(12) To be sure, there are other positions--sophisticated philosophical attempts to find a role for autonomy in a world of scientific determinism. See, e.g., R. NOZICK, PHILOSOPHICAL EXPLANATIONS 291-397 (1981). But Pillsbury writes for those without an "extensive background in philosophy." [xi] In any event, the key question is whether a retributivist account can be squared with determinism, not whether determinism is the best description of human action.

(13) R. NOZICK, supra note 12, at 293.

(14) Frankfurt, Freedom of the Will and the Concept of a Person, in H.G. FRANKFURT, THE IMPORTANCE OF WHAT WE CARE ABOUT, 11-25 (1988).

(15) The identification itself might of course be causally determined. If so, Frankfurt's account is phenomenological, but this does not diminish its explanatory power.

(16) Watson, Free Agency, in MORAL RESPONSIBILITY, supra note 7 at 81-96.

(17) Again, if the distinction between valuing actions and merely desiring actions is itself causally determined, the account is phenomenonolgical. See supra note 15.

(18) Frankfurt, Three Concepts of Free Action: 11, in MORAL RESPONSIBILITY, supra note 7, at 117.

(19) Their accounts might ultimately be phenomenological, however. See supra notes 15 & 17.

(20) This shows that Pillsbury's account is explicitly phenomenological. Frankfurt's and Watson's accounts may be as well. See supra notes 15 & 17.

(21) Later in the paragraph where Pillsbury talks about the " possibility of moral meaning based on autonomy," he characterizes what Dobbert did as "chosen acts." [46] One way to understand this claim is that it refers to free acts in Watson's or Frankfurt's sense that Dobbert valued or identified with the acts that he did not have a choice about committing.

(22) Pillsbury's value approach might seem to have difficulty explaining criminal laws that do not protect property and personal integrity. Can we say, for example, that violating the law requiring us to pay income tax is an attack on the value of another person? While the argument is not easy, I think it possible. If you do not pay your income tax, I have to pay more. If most Americans do not pay, I have to pay a lot more. Whether or not this is persuasive, Pillsbury limits his focus to homicide and I shall do the same.

(23) This is the Model Penal Code formulation, see MODEL PENAL CODE [section] 210.2(1)(b), but it roughly tracks the common law notion permitting a murder verdict on a mens rea of abandoned and malignant heart. See CALIFORNIA PENAL CODE [section] 188 (codifying this common law approach). One who kills while committing a dangerous felony, say robbery, seems likely to have possessed extreme indifference to the value of human life or an abandoned and malignant heart.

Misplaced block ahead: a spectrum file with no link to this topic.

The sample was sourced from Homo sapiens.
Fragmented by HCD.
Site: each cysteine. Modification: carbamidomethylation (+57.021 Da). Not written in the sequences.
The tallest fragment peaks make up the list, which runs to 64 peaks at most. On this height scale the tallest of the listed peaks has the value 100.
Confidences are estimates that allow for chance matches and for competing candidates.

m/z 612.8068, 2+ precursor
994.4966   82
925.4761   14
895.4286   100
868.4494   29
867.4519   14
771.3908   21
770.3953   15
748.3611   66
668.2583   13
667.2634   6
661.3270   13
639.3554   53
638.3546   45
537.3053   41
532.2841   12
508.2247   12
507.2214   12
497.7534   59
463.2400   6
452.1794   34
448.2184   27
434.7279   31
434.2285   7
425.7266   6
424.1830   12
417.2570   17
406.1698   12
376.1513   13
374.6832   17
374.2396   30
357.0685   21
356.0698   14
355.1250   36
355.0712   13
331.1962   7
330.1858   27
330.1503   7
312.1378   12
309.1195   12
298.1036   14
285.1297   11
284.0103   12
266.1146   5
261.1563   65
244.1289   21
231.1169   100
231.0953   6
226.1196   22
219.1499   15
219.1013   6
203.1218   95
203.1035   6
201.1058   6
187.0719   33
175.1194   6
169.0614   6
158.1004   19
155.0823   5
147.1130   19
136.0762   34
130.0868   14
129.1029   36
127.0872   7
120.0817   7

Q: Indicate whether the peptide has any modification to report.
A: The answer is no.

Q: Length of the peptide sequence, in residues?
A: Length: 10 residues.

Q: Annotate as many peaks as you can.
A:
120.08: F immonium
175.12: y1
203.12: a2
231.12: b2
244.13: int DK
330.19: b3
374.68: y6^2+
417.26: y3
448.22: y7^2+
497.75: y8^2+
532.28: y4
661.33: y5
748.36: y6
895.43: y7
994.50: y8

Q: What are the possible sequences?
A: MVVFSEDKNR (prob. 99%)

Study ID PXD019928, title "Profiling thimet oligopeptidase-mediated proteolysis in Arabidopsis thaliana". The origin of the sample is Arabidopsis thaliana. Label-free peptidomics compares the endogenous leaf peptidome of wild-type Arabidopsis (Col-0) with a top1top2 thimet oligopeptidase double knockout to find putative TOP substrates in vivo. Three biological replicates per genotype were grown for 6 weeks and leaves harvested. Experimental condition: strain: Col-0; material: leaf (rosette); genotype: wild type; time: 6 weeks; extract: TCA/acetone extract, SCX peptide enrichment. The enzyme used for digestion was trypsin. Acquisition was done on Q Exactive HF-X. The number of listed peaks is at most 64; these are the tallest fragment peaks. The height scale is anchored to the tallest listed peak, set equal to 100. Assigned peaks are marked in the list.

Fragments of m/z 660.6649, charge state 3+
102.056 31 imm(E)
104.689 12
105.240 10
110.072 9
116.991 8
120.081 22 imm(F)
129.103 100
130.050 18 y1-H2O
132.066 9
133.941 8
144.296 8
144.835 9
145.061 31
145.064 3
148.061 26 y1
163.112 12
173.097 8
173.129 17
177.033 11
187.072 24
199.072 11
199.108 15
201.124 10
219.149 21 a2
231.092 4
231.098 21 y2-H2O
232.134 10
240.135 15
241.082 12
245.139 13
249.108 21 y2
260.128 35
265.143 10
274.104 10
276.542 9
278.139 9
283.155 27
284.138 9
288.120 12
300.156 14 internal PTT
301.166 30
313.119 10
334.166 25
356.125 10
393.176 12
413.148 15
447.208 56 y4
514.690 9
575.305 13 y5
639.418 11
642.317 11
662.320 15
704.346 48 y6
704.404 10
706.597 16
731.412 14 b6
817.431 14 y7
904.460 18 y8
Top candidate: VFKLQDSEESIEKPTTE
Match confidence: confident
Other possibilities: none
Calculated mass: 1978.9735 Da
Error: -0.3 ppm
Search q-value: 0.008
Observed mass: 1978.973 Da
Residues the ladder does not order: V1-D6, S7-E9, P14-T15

(24) Some utilitarians would object to this on distributional grounds. Many theorists hold to H.L.A. Hart's model, which has a general justifying aim and a principle to control distribution of punishment in individual cases. Thus, one could have incapacitation as the general justifying aim and retribution as a distribution principle, which would require rejecting the felony murder rule when it is applied to an accidental killing.

(25) Discussing State v. Forrest, 363 S.E.2d 252 (N.C. 1987).

(26) Discussing People v. Anderson, 447 P.2d 942 (Cal. 1968).

(27) See, e.g., Rex v. Greening, 3 K.B. 846 (1913).

(28) See S.H. PILLSBURY, supra note 2, at 146-58, reviewing this scholarship.

(29) Morse, Undiminished Confusion in Diminished Capacity, 75 J. CRIM. L. & CRIMINOLOGY 1, 33-34 (1984).

(30) For some thoughts on this debate, see, e.g., Ashworth, The Doctrine of Provocation, 35 CAMB. L.J. 292 (1976); Dressier, Provocation: Partial Justification or Excuse? 51 MOD. L. REV. 467 (1988); Singer, The Resurgence of Mens Rea: I--Provocation, Emotional Disturbance, and the Model Penal Code, 27 B.C.L. REV. 243 (1986). See also authorities cited in S.H. PILLSBURY, supra note 2, at 237-38 notes 36 & 37.

(31) Discussing People v. Protopappas, 201 Cal. App.3d 152 (1988).

(32) See MODEL PENAL CODE [section] 2.08.


George C. Thomas, author of Double Jeopardy: The History, the Law, is Professor of Law at Rutgers University.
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Title Annotation:Judging Evil: Rethinking the Law of Murder and Manslaughter
Author:Thomas, George C., III
Publication:Criminal Justice Ethics
Article Type:Book Review
Date:Jun 22, 2001